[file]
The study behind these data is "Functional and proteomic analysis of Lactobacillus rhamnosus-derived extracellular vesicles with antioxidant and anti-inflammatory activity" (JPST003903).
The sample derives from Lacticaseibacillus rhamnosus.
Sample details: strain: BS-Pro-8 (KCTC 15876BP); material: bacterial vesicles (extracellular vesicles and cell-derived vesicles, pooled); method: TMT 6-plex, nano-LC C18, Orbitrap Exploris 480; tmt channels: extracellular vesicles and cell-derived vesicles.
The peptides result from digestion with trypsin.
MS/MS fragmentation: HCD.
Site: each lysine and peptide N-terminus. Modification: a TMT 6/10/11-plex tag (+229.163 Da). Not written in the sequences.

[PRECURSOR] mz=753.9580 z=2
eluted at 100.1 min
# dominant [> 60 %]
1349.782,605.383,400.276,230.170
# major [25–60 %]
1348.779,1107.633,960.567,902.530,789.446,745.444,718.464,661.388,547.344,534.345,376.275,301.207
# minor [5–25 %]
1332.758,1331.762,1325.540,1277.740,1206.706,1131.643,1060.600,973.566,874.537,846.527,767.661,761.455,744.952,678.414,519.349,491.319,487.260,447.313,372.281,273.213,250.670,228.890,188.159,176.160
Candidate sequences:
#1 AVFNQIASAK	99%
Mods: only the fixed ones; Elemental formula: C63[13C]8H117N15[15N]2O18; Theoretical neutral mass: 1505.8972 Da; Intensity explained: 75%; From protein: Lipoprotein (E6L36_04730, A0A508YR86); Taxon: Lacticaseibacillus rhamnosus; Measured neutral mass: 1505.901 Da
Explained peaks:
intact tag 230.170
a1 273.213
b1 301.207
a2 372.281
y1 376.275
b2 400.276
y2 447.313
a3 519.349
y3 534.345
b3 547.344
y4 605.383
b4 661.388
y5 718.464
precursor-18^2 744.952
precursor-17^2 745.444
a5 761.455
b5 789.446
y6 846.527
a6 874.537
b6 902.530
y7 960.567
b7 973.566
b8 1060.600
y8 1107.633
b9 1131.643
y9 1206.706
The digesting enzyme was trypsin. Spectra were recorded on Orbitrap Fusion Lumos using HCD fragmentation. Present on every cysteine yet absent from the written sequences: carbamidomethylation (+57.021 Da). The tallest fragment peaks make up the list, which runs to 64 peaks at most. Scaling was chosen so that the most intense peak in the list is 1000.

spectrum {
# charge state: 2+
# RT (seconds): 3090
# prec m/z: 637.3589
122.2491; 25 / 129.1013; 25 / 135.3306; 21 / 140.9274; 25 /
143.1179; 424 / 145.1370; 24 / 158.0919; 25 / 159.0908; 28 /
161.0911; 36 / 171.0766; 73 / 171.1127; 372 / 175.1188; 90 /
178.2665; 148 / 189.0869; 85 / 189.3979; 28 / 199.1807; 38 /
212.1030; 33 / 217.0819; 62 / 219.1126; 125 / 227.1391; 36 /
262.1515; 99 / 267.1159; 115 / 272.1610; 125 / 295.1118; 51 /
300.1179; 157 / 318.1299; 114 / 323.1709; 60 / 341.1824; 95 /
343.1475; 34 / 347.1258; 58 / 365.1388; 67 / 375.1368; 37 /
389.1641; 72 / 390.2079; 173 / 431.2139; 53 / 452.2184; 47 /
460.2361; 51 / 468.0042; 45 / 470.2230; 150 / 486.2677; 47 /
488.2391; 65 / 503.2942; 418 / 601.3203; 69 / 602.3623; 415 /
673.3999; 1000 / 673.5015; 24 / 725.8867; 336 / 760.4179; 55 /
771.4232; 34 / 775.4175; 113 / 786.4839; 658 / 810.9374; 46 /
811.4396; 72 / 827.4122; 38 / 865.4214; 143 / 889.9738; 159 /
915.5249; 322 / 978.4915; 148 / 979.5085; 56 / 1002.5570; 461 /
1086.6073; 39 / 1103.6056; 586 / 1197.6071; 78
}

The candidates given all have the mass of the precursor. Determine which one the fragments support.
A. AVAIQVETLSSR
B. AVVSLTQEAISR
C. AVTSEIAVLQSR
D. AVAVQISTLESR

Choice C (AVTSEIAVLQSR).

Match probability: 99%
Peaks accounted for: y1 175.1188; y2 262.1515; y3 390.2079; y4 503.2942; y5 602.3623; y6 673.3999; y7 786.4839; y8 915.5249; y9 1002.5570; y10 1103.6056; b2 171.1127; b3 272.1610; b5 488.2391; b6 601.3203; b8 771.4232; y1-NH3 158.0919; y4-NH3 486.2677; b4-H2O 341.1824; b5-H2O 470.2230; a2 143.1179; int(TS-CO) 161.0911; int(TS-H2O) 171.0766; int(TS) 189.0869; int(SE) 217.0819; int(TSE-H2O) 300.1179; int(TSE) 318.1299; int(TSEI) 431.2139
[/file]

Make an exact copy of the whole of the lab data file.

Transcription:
The study behind these data is "Functional and proteomic analysis of Lactobacillus rhamnosus-derived extracellular vesicles with antioxidant and anti-inflammatory activity" (JPST003903).
The sample derives from Lacticaseibacillus rhamnosus.
Sample details: strain: BS-Pro-8 (KCTC 15876BP); material: bacterial vesicles (extracellular vesicles and cell-derived vesicles, pooled); method: TMT 6-plex, nano-LC C18, Orbitrap Exploris 480; tmt channels: extracellular vesicles and cell-derived vesicles.
The peptides result from digestion with trypsin.
MS/MS fragmentation: HCD.
Site: each lysine and peptide N-terminus. Modification: a TMT 6/10/11-plex tag (+229.163 Da). Not written in the sequences.

[PRECURSOR] mz=753.9580 z=2
eluted at 100.1 min
# dominant [> 60 %]
1349.782,605.383,400.276,230.170
# major [25–60 %]
1348.779,1107.633,960.567,902.530,789.446,745.444,718.464,661.388,547.344,534.345,376.275,301.207
# minor [5–25 %]
1332.758,1331.762,1325.540,1277.740,1206.706,1131.643,1060.600,973.566,874.537,846.527,767.661,761.455,744.952,678.414,519.349,491.319,487.260,447.313,372.281,273.213,250.670,228.890,188.159,176.160
Candidate sequences:
#1 AVFNQIASAK	99%
Mods: only the fixed ones; Elemental formula: C63[13C]8H117N15[15N]2O18; Theoretical neutral mass: 1505.8972 Da; Intensity explained: 75%; From protein: Lipoprotein (E6L36_04730, A0A508YR86); Taxon: Lacticaseibacillus rhamnosus; Measured neutral mass: 1505.901 Da
Explained peaks:
intact tag 230.170
a1 273.213
b1 301.207
a2 372.281
y1 376.275
b2 400.276
y2 447.313
a3 519.349
y3 534.345
b3 547.344
y4 605.383
b4 661.388
y5 718.464
precursor-18^2 744.952
precursor-17^2 745.444
a5 761.455
b5 789.446
y6 846.527
a6 874.537
b6 902.530
y7 960.567
b7 973.566
b8 1060.600
y8 1107.633
b9 1131.643
y9 1206.706
The digesting enzyme was trypsin. Spectra were recorded on Orbitrap Fusion Lumos using HCD fragmentation. Present on every cysteine yet absent from the written sequences: carbamidomethylation (+57.021 Da). The tallest fragment peaks make up the list, which runs to 64 peaks at most. Scaling was chosen so that the most intense peak in the list is 1000.

spectrum {
# charge state: 2+
# RT (seconds): 3090
# prec m/z: 637.3589
122.2491; 25 / 129.1013; 25 / 135.3306; 21 / 140.9274; 25 /
143.1179; 424 / 145.1370; 24 / 158.0919; 25 / 159.0908; 28 /
161.0911; 36 / 171.0766; 73 / 171.1127; 372 / 175.1188; 90 /
178.2665; 148 / 189.0869; 85 / 189.3979; 28 / 199.1807; 38 /
212.1030; 33 / 217.0819; 62 / 219.1126; 125 / 227.1391; 36 /
262.1515; 99 / 267.1159; 115 / 272.1610; 125 / 295.1118; 51 /
300.1179; 157 / 318.1299; 114 / 323.1709; 60 / 341.1824; 95 /
343.1475; 34 / 347.1258; 58 / 365.1388; 67 / 375.1368; 37 /
389.1641; 72 / 390.2079; 173 / 431.2139; 53 / 452.2184; 47 /
460.2361; 51 / 468.0042; 45 / 470.2230; 150 / 486.2677; 47 /
488.2391; 65 / 503.2942; 418 / 601.3203; 69 / 602.3623; 415 /
673.3999; 1000 / 673.5015; 24 / 725.8867; 336 / 760.4179; 55 /
771.4232; 34 / 775.4175; 113 / 786.4839; 658 / 810.9374; 46 /
811.4396; 72 / 827.4122; 38 / 865.4214; 143 / 889.9738; 159 /
915.5249; 322 / 978.4915; 148 / 979.5085; 56 / 1002.5570; 461 /
1086.6073; 39 / 1103.6056; 586 / 1197.6071; 78
}

The candidates given all have the mass of the precursor. Determine which one the fragments support.
A. AVAIQVETLSSR
B. AVVSLTQEAISR
C. AVTSEIAVLQSR
D. AVAVQISTLESR

Choice C (AVTSEIAVLQSR).

Match probability: 99%
Peaks accounted for: y1 175.1188; y2 262.1515; y3 390.2079; y4 503.2942; y5 602.3623; y6 673.3999; y7 786.4839; y8 915.5249; y9 1002.5570; y10 1103.6056; b2 171.1127; b3 272.1610; b5 488.2391; b6 601.3203; b8 771.4232; y1-NH3 158.0919; y4-NH3 486.2677; b4-H2O 341.1824; b5-H2O 470.2230; a2 143.1179; int(TS-CO) 161.0911; int(TS-H2O) 171.0766; int(TS) 189.0869; int(SE) 217.0819; int(TSE-H2O) 300.1179; int(TSE) 318.1299; int(TSEI) 431.2139